South artists, photographers are chosen to feature work at CSL Student Art Exhibition

South artists, photographers are chosen to feature work at CSL Student Art Exhibition

YOUNG GUITARIST: Through the medium of pen, junior Grace O’Malley submitted a drawing of her friend playing guitar for the CSL Art Exhibition.

Aakash Bhojwani, staff reporter

Through the use of visual arts, the 27th annual CSL Student Art Exhibition showcased the creativity and talent of students from schools in the Chicago Suburban League (CSL). The exhibition took place at The Art Center – Highland Park from April 11-22. 

GBS students were among the artists who had their work displayed at the event. According to Art teacher Natalie Ingaunis, each of the four art teachers at South selected 10 to 14 pieces to be displayed at the exhibit.

“I look for some of the best work of my students because I want the school to shine when it is compared with all of the other schools in the gallery,” Ingaunis said. “I look for a variety of different techniques and media that the students have used in class.”

Senior Dana Grad had her oil painting, titled “Keep In”, displayed at the exhibit. She says that this piece shows a hand on a fence, and that is special to her because it connects to her life.

“[The piece] represented how I separate a lot of my emotions and [how] I keep [them] very private,” Grad said. “I keep myself reserved, and I feel like I am kind of on a different side of a fence as everybody else.”

Junior Paola Santos-De Soto had her ceramics piece put into the exhibit. According to Santos-De Soto, her piece was a marionette and base that was modeled after ceramics artist Calan Ree.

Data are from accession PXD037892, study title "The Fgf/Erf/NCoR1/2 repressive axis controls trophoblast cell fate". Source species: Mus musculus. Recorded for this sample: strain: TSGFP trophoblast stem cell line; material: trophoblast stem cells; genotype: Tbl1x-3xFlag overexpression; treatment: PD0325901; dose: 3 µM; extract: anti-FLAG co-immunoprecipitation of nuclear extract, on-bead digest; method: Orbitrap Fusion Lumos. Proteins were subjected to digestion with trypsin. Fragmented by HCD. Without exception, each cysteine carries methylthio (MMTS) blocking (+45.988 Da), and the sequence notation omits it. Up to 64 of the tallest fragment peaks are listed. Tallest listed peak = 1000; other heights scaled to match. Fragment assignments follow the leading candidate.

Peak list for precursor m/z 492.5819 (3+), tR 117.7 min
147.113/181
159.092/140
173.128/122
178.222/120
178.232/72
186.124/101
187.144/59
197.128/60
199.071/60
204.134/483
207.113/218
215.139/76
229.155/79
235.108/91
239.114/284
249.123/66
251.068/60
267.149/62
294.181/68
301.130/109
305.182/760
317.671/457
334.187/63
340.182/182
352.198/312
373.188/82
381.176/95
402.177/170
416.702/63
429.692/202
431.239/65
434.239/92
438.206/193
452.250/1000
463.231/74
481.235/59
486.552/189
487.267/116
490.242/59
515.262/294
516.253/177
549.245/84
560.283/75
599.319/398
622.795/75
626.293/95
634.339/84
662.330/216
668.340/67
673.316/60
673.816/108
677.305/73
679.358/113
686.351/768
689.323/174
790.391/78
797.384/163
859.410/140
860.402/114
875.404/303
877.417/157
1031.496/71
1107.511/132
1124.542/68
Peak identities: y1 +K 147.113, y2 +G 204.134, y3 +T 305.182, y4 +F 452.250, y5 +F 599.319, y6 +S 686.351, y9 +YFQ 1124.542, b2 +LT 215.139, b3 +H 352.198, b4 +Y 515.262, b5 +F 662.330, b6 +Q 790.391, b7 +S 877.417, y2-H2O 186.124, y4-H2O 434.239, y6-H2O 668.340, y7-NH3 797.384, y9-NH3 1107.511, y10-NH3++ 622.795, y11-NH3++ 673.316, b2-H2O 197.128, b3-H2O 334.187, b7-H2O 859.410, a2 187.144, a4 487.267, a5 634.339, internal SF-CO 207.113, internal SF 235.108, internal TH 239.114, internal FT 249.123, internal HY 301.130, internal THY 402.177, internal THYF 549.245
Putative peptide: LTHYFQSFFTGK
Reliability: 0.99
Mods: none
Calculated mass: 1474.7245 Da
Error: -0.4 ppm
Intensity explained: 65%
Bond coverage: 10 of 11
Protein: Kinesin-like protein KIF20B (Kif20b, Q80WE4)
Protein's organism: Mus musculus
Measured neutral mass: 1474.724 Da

“I actually got to talk to [Ree],” Santos-De Soto said. “She actually gave me a lot of tips and advice on how to create [the piece]. She was actually very, very happy. It inspired her too which is kind of great.”

Ingaunis believes that it is valuable that artists are able to communicate their ideas to others when their work is displayed.

“Usually, we make art as a way to give voice to our visual ideas, so it’s extremely important to show the work,” Ingaunis said.

While having the opportunity to show others their artwork was one benefit for the artists, according to junior Grace O’Malley, getting to view the art of others from different schools was valuable.

“When your work is displayed, it gets you out there looking at your artwork and leads to you looking at other people’s artwork,” O’Malley said. “It gives you inspiration to different things you can do.”

Like O’Malley, junior Clare Curtis felt that it was inspiring to see the exhibit, but she believes that it can be overwhelming as well.

“It’s an amazing show to go to,” Curtis said. “It’s overwhelming and exciting at the same time because it’s three or four huge rooms filled with amazing artwork that is so creative, inspirational [and] thoughtful. It’s just overwhelming to see everything that everybody can do, but it’s also nice to see that you were chosen to be a part of that beauty that was there.”

Santos-De Soto said that one piece especially caught her eye when she went to the exhibit.

“It was a frog eating the head of a person, but they both are kind of deformed,” Santos-De Soto said. “It was just the most incredible piece I think I have ever seen. To have a student make that was just really, really shocking and super inspiring.”

Curtis thinks that this exhibit is unique because it unites artists of different schools in the area.

“I think it’s special because you are pulling the best of the best of all of these schools and just to bring it all together makes everyone that is involved feel special and inspired,” Curtis said. “It’s a new way of seeing work from your peers.”

According to Ingaunis, the feedback that the GBS art program has received from the exhibit has been positive.

“I got quite a bit [of feedback] from teachers of other schools and parents,” Ingaunis said. “They loved the work. They think that as a whole GBS looks really strong in our art production.”

After being a part of the exhibit for the first time this year, Santos-De Soto said that this experience has increased her passion for art.

“It was a great experience,” Santos-De Soto said. “I would do it again in a heartbeat.”